'Inclusive' cutlery to help Parkinson's patients
People suffering from Parkinson's disease often feel embarrassed about eating at social luncheons or dinners as their hands tremble. The result is terrible isolation.
This is going to change as a British student has designed 'inclusive' cutlery and crockery for the convenience of those suffering from Parkinson's.
Parkinson's disease is a degenerative disorder of the central nervous system and its primary symptoms include tremors at rest, stiffness and a slowing of movement.
"They still want to be included in the family, so 'medicalising' their lives does not make anyone happy," said Emily Lukes who designed the cutlery as part of her final-year project at Loughborough University and Design School.
So, there is a bowl with a lip to help with 'scoop eating', a plate with vertical sides, a mug with two handles, and a spoon with a deeper bowl than normal and a handle that is slightly bigger and tapered to fit in the hand better.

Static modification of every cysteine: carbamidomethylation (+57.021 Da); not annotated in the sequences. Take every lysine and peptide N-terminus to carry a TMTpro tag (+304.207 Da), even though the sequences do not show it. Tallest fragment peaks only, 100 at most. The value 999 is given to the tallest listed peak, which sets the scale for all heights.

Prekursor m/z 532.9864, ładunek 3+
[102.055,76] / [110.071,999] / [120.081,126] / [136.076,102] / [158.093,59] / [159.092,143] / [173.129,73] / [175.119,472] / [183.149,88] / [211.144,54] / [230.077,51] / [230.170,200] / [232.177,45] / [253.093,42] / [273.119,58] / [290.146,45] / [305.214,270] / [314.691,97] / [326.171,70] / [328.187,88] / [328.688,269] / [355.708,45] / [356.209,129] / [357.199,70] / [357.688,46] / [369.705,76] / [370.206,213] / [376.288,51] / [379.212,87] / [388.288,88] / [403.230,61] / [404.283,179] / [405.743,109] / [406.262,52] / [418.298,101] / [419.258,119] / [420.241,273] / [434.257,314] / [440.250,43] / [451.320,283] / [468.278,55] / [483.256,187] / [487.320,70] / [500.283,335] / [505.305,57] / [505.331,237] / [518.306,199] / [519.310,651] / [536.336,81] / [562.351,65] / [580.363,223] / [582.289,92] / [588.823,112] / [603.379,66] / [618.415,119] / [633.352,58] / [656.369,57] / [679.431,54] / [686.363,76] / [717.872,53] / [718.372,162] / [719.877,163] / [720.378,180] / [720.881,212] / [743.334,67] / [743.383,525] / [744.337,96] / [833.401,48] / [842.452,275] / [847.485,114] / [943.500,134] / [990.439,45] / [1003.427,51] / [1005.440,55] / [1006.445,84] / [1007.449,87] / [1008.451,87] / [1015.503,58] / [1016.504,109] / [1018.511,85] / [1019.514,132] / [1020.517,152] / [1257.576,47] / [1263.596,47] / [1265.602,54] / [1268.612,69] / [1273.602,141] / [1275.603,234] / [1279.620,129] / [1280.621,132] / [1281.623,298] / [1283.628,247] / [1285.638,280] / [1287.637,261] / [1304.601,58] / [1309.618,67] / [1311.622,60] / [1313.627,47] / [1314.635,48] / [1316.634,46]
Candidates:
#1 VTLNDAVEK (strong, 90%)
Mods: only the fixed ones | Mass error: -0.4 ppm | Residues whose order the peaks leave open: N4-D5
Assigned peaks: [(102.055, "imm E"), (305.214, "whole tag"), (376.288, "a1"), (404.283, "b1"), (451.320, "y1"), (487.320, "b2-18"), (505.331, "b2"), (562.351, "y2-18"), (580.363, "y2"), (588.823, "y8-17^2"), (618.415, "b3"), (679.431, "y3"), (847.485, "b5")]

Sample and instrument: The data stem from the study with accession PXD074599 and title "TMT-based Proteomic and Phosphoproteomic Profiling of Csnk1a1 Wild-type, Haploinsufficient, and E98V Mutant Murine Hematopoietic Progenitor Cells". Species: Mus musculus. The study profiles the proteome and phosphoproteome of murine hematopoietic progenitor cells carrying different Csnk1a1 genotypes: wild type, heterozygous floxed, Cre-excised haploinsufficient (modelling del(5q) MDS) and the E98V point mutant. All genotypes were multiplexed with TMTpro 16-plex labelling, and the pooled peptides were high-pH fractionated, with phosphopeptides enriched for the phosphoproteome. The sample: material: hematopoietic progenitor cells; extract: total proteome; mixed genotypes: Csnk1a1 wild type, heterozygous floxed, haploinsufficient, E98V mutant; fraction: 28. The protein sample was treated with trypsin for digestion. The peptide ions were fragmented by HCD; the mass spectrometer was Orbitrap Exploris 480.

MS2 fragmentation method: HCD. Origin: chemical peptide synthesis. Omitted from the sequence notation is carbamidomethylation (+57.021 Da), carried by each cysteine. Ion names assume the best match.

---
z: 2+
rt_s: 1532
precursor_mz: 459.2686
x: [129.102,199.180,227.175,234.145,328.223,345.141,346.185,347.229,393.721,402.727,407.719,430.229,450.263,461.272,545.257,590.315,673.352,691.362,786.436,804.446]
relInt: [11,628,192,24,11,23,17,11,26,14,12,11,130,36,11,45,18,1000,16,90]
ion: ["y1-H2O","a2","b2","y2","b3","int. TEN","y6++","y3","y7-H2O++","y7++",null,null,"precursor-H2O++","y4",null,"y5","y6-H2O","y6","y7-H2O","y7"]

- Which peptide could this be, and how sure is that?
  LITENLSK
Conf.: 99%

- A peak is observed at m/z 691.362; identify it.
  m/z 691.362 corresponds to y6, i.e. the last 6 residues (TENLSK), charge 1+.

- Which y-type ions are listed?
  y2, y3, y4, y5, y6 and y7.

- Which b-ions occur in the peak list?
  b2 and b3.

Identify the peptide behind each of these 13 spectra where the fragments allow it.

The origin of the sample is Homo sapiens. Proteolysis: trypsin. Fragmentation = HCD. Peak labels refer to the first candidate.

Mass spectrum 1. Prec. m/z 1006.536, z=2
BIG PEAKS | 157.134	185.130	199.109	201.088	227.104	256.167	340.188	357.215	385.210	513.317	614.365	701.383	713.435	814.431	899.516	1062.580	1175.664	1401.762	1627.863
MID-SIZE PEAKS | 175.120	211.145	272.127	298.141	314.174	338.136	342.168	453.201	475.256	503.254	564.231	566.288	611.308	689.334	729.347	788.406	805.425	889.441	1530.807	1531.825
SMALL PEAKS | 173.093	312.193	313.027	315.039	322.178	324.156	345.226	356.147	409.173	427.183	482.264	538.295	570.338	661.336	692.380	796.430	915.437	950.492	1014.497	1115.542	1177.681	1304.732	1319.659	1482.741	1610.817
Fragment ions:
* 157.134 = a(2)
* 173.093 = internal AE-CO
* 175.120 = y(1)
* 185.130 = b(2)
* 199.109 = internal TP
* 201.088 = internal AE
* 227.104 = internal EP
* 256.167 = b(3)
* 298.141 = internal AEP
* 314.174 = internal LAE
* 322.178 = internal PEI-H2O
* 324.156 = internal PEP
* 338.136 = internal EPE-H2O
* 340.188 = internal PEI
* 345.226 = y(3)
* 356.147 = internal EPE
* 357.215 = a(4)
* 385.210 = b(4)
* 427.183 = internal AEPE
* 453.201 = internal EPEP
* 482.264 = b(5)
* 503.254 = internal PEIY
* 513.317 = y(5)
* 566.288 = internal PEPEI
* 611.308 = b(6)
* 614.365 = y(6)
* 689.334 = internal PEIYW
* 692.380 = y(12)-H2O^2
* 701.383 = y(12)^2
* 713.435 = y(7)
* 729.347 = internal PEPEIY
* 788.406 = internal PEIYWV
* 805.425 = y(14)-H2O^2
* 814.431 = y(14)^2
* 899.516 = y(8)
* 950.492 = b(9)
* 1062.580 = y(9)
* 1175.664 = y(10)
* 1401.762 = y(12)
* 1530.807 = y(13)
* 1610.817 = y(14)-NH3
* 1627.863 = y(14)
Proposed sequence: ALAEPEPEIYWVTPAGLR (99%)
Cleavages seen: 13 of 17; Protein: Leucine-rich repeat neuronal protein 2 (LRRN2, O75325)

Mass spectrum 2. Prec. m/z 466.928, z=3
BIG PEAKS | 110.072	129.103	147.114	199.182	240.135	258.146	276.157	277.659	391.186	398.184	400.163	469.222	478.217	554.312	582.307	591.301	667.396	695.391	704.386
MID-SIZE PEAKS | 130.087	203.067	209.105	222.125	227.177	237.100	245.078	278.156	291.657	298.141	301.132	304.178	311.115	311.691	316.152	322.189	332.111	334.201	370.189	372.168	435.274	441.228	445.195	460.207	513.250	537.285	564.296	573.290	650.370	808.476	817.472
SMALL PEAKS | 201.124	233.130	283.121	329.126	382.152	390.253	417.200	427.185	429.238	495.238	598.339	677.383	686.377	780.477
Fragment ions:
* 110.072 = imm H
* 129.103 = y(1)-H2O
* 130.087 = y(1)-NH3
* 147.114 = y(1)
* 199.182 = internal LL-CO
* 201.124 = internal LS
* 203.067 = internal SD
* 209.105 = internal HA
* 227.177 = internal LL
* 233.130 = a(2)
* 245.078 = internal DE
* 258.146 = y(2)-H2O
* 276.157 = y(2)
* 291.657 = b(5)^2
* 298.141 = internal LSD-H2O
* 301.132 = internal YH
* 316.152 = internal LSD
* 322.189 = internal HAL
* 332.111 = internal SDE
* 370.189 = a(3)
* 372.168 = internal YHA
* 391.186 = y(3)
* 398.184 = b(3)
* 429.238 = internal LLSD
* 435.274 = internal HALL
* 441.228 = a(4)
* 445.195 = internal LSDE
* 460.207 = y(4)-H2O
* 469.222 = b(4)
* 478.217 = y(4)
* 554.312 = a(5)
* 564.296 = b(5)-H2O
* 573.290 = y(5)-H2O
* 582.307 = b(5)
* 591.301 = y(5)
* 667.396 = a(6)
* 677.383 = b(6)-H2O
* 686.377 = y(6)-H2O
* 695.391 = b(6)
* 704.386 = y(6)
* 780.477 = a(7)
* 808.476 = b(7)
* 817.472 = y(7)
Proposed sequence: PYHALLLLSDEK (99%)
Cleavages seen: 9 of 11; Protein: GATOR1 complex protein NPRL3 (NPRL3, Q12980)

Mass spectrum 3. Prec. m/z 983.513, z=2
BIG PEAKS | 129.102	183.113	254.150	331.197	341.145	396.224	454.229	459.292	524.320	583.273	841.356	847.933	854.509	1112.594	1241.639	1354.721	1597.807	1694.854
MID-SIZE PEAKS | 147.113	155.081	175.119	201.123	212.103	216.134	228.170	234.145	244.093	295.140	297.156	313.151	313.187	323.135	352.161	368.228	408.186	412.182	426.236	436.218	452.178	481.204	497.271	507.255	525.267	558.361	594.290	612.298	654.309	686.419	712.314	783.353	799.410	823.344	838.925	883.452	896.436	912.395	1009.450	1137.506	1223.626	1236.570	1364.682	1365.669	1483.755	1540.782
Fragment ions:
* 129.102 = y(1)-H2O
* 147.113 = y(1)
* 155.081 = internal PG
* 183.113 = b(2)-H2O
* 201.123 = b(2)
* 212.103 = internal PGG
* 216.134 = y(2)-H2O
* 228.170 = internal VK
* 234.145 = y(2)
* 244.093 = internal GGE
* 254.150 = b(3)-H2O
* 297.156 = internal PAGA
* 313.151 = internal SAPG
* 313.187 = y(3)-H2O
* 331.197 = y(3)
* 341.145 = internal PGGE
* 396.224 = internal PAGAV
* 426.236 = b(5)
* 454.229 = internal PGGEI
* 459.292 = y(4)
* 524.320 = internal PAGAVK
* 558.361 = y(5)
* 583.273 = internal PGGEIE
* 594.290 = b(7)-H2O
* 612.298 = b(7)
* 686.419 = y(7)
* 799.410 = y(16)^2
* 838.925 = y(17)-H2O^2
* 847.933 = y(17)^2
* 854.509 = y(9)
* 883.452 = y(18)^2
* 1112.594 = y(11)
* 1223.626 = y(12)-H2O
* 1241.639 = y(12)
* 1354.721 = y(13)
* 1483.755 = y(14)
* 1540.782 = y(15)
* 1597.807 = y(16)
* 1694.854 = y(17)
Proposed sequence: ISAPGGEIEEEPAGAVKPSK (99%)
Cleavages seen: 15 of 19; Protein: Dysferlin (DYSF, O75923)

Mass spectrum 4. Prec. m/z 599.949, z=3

Lukes has used stoneware for the crockery rather than porcelain and the products have non-slip bottoms.
"If you are embarrassed about eating, you are not going to go to a restaurant or invite people round. Being able to have a meal together reduces isolation of Parkinson's sufferers," Lukes said.
Her designs earned her third place in 'Device Design Award 2014', an international European Union-funded award of excellence in designing for vulnerable generations, recently.
(Posted on 09-03-2014)